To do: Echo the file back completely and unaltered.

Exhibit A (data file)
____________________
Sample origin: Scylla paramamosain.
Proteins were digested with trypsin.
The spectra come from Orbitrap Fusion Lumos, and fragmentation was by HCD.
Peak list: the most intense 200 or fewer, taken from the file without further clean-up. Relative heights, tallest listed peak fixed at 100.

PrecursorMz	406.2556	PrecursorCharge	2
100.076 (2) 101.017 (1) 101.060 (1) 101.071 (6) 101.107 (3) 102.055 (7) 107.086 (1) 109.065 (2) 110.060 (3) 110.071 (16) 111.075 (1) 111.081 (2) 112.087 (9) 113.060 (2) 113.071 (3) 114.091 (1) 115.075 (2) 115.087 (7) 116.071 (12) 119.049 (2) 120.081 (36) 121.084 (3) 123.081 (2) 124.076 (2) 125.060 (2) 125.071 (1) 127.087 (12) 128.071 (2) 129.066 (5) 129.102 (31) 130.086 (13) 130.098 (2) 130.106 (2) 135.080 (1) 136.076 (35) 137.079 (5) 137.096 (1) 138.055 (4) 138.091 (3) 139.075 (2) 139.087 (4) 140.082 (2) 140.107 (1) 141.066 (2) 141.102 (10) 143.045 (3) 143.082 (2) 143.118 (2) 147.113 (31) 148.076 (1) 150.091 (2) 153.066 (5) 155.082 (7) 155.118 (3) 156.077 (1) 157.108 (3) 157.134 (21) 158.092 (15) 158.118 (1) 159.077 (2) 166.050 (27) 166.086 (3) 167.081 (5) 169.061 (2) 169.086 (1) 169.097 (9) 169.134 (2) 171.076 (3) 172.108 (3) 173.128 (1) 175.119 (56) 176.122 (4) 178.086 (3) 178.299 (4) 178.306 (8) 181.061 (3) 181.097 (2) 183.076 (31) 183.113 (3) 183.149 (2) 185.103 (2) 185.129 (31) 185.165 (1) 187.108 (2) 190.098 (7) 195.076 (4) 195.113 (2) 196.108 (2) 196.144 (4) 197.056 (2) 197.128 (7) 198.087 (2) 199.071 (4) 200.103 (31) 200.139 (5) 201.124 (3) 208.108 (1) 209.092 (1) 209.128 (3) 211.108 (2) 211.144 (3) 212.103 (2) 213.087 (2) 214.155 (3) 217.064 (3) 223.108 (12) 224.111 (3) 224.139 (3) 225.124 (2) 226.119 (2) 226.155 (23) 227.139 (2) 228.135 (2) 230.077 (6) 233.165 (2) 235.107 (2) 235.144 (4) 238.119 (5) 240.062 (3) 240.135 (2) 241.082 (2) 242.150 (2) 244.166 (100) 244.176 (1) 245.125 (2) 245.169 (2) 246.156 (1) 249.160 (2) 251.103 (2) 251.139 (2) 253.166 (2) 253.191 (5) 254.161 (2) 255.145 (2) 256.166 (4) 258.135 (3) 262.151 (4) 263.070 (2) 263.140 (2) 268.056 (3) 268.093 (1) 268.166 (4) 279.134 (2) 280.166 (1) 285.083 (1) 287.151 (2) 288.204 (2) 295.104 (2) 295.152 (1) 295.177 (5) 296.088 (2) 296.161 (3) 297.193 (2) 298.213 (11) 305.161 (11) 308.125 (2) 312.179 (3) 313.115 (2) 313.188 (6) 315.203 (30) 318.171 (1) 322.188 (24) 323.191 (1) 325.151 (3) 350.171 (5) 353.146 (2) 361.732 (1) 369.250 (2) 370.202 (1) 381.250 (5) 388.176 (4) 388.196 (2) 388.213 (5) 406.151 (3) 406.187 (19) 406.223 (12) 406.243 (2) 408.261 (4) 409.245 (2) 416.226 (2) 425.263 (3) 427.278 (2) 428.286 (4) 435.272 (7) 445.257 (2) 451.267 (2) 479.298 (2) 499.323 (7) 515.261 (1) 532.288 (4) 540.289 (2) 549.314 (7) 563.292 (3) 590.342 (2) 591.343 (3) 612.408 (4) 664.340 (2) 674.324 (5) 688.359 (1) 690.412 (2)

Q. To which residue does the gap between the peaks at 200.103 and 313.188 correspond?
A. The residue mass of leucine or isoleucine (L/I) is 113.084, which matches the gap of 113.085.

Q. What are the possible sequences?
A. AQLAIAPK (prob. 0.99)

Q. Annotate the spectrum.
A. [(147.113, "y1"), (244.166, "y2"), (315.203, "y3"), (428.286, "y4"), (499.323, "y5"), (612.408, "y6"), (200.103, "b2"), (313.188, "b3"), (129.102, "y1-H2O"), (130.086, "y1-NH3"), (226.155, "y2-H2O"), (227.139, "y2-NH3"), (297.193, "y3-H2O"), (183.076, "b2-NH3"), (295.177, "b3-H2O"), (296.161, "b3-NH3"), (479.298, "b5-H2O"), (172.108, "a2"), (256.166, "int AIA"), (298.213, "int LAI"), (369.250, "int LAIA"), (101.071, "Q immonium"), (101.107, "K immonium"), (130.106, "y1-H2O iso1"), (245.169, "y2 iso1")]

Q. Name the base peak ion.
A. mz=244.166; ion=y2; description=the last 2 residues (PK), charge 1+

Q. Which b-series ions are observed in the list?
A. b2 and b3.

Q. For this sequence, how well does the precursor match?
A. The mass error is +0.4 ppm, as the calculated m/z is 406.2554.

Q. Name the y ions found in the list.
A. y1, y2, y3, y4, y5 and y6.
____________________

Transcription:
Sample origin: Scylla paramamosain.
Proteins were digested with trypsin.
The spectra come from Orbitrap Fusion Lumos, and fragmentation was by HCD.
Peak list: the most intense 200 or fewer, taken from the file without further clean-up. Relative heights, tallest listed peak fixed at 100.

PrecursorMz	406.2556	PrecursorCharge	2
100.076 (2) 101.017 (1) 101.060 (1) 101.071 (6) 101.107 (3) 102.055 (7) 107.086 (1) 109.065 (2) 110.060 (3) 110.071 (16) 111.075 (1) 111.081 (2) 112.087 (9) 113.060 (2) 113.071 (3) 114.091 (1) 115.075 (2) 115.087 (7) 116.071 (12) 119.049 (2) 120.081 (36) 121.084 (3) 123.081 (2) 124.076 (2) 125.060 (2) 125.071 (1) 127.087 (12) 128.071 (2) 129.066 (5) 129.102 (31) 130.086 (13) 130.098 (2) 130.106 (2) 135.080 (1) 136.076 (35) 137.079 (5) 137.096 (1) 138.055 (4) 138.091 (3) 139.075 (2) 139.087 (4) 140.082 (2) 140.107 (1) 141.066 (2) 141.102 (10) 143.045 (3) 143.082 (2) 143.118 (2) 147.113 (31) 148.076 (1) 150.091 (2) 153.066 (5) 155.082 (7) 155.118 (3) 156.077 (1) 157.108 (3) 157.134 (21) 158.092 (15) 158.118 (1) 159.077 (2) 166.050 (27) 166.086 (3) 167.081 (5) 169.061 (2) 169.086 (1) 169.097 (9) 169.134 (2) 171.076 (3) 172.108 (3) 173.128 (1) 175.119 (56) 176.122 (4) 178.086 (3) 178.299 (4) 178.306 (8) 181.061 (3) 181.097 (2) 183.076 (31) 183.113 (3) 183.149 (2) 185.103 (2) 185.129 (31) 185.165 (1) 187.108 (2) 190.098 (7) 195.076 (4) 195.113 (2) 196.108 (2) 196.144 (4) 197.056 (2) 197.128 (7) 198.087 (2) 199.071 (4) 200.103 (31) 200.139 (5) 201.124 (3) 208.108 (1) 209.092 (1) 209.128 (3) 211.108 (2) 211.144 (3) 212.103 (2) 213.087 (2) 214.155 (3) 217.064 (3) 223.108 (12) 224.111 (3) 224.139 (3) 225.124 (2) 226.119 (2) 226.155 (23) 227.139 (2) 228.135 (2) 230.077 (6) 233.165 (2) 235.107 (2) 235.144 (4) 238.119 (5) 240.062 (3) 240.135 (2) 241.082 (2) 242.150 (2) 244.166 (100) 244.176 (1) 245.125 (2) 245.169 (2) 246.156 (1) 249.160 (2) 251.103 (2) 251.139 (2) 253.166 (2) 253.191 (5) 254.161 (2) 255.145 (2) 256.166 (4) 258.135 (3) 262.151 (4) 263.070 (2) 263.140 (2) 268.056 (3) 268.093 (1) 268.166 (4) 279.134 (2) 280.166 (1) 285.083 (1) 287.151 (2) 288.204 (2) 295.104 (2) 295.152 (1) 295.177 (5) 296.088 (2) 296.161 (3) 297.193 (2) 298.213 (11) 305.161 (11) 308.125 (2) 312.179 (3) 313.115 (2) 313.188 (6) 315.203 (30) 318.171 (1) 322.188 (24) 323.191 (1) 325.151 (3) 350.171 (5) 353.146 (2) 361.732 (1) 369.250 (2) 370.202 (1) 381.250 (5) 388.176 (4) 388.196 (2) 388.213 (5) 406.151 (3) 406.187 (19) 406.223 (12) 406.243 (2) 408.261 (4) 409.245 (2) 416.226 (2) 425.263 (3) 427.278 (2) 428.286 (4) 435.272 (7) 445.257 (2) 451.267 (2) 479.298 (2) 499.323 (7) 515.261 (1) 532.288 (4) 540.289 (2) 549.314 (7) 563.292 (3) 590.342 (2) 591.343 (3) 612.408 (4) 664.340 (2) 674.324 (5) 688.359 (1) 690.412 (2)

Q. To which residue does the gap between the peaks at 200.103 and 313.188 correspond?
A. The residue mass of leucine or isoleucine (L/I) is 113.084, which matches the gap of 113.085.

Q. What are the possible sequences?
A. AQLAIAPK (prob. 0.99)

Q. Annotate the spectrum.
A. [(147.113, "y1"), (244.166, "y2"), (315.203, "y3"), (428.286, "y4"), (499.323, "y5"), (612.408, "y6"), (200.103, "b2"), (313.188, "b3"), (129.102, "y1-H2O"), (130.086, "y1-NH3"), (226.155, "y2-H2O"), (227.139, "y2-NH3"), (297.193, "y3-H2O"), (183.076, "b2-NH3"), (295.177, "b3-H2O"), (296.161, "b3-NH3"), (479.298, "b5-H2O"), (172.108, "a2"), (256.166, "int AIA"), (298.213, "int LAI"), (369.250, "int LAIA"), (101.071, "Q immonium"), (101.107, "K immonium"), (130.106, "y1-H2O iso1"), (245.169, "y2 iso1")]

Q. Name the base peak ion.
A. mz=244.166; ion=y2; description=the last 2 residues (PK), charge 1+

Q. Which b-series ions are observed in the list?
A. b2 and b3.

Q. For this sequence, how well does the precursor match?
A. The mass error is +0.4 ppm, as the calculated m/z is 406.2554.

Q. Name the y ions found in the list.
A. y1, y2, y3, y4, y5 and y6.